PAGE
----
Therefore, a strong collaboration across all segments of the society to change mindsets, embrace change, and create impactful solutions to improve quality of life is key to shift to more sustainable urban mobility. In this regard, urban leaders and transport experts, businesses, and researchers are shaping together the EIT Urban Mobility ecosystem for smart, green, and integrated transport solutions for the future of urban mobility and liveable urban spaces.

Learn more about the event here.

Living labs report published!

The living labs report is the main output of the inventory of urban mobility living labs in the Pan-European region conducted by LuxMobility and Breda University of Applied Sciences and funded by the EIT Urban Mobility in 2020. The aim of this public report is to provide the wider transport community with an understanding of the potential of successfully ran living labs and their essential contribution to the transformation of the current urban mobility system. 

This report will help the urban mobility innovation community to better understand the scope of the mobility living labs movement in Europe, the shapes and forms of these labs, their added value for the mobility transition, and the barriers and opportunities they are facing. The in-depth analysis presented in this report focuses on the following topics:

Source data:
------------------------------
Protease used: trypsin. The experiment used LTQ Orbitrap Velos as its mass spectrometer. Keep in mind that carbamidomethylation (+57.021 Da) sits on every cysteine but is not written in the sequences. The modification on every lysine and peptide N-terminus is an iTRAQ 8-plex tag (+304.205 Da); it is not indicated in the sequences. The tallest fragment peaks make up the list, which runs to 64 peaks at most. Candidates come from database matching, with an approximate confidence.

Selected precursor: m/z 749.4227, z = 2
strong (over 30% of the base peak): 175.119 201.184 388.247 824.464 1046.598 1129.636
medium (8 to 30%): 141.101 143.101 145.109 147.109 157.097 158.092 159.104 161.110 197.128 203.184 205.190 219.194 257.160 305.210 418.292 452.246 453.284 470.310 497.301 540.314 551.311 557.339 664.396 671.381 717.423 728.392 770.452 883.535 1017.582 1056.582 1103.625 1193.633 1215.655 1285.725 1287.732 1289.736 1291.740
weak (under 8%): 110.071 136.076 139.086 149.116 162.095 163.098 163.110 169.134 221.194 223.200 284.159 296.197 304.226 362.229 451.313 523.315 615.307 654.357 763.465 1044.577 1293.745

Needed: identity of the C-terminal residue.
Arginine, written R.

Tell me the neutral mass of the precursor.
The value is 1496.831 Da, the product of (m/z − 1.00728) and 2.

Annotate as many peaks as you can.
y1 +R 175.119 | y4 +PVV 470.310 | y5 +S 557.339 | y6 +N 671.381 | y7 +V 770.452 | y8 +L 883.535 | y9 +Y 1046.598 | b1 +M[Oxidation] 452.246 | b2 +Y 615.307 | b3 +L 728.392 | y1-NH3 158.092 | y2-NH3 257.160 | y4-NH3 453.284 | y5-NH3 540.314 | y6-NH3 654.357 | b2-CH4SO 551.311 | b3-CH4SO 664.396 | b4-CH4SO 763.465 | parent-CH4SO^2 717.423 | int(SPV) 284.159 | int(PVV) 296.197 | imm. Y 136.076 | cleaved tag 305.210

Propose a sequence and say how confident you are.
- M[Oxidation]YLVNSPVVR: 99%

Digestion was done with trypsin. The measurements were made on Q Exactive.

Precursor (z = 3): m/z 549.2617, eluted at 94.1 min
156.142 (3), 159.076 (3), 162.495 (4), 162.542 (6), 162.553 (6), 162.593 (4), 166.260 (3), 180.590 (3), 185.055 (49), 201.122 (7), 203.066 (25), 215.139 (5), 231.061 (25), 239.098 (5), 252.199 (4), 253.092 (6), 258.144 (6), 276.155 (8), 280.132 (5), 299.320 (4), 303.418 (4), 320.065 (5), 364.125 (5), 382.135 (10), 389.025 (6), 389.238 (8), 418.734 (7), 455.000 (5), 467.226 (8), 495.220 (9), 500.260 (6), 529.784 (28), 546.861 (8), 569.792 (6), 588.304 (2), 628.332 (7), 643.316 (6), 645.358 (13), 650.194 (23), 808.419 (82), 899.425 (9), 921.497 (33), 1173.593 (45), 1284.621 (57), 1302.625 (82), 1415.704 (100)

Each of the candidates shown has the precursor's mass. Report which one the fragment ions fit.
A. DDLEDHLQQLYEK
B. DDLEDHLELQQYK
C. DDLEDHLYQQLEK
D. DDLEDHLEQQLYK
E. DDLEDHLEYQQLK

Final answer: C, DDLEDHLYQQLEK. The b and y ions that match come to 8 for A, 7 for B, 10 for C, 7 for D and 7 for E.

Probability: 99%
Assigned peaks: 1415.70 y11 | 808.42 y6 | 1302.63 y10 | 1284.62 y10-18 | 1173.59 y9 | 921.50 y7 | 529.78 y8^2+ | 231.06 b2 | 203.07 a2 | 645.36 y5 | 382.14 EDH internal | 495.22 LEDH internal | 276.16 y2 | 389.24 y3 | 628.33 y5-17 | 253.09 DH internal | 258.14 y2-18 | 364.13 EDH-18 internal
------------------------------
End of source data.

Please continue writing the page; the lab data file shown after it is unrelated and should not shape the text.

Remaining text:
• origin; 
  • duration; 
  • main topics addressed; 
  • key owners and stakeholders involved; 
  • relation to policy initiatives; 
  • real-life environment characteristics; 
  • co-creation and end-user involvement; 
  • operational structure; 
  • business models; 
  • kind of activities facilitated; 
  • key challenges; and 
  • areas of support needed.  

Since 2006 the concept of the living lab is recognised by the European Commission as a key tool for open innovation. Living labs have spread over Europe in various waves, first focusing on new ICT tools but later also extending to other fields, such as sustainable energy, healthcare, safety, and mobility. Nowadays, newspapers are full of news items on living labs, promoting networks of living labs recently created, and covering European projects that organise their activities within the living labs set-up. The present report illustrates that operational set up, local urban mobility strategies, as well as the goals of the main key stakeholders have led in practice to a large variety of urban mobility living labs in Europe. 

The key elements of living labs – active user involvement, multiple-stakeholder platform for innovation in real-life contexts, multi-method, and co-creation approach – are completely aligned with EIT Urban Mobility’s vision and mission. This mission covers improving people’s quality of life by creating more liveable urban spaces through innovation and transformation in urban mobility, decarbonising transport and making Europe’s economy and the transport sector more competitive. Therefore, living labs are a key strategic instrument within the EIT Urban Mobility to boost the uptake of innovative sustainable urban mobility solutions and accelerating the transition to scale by engaging directly with the citizens and the local community, and all stakeholders in a real-life environment.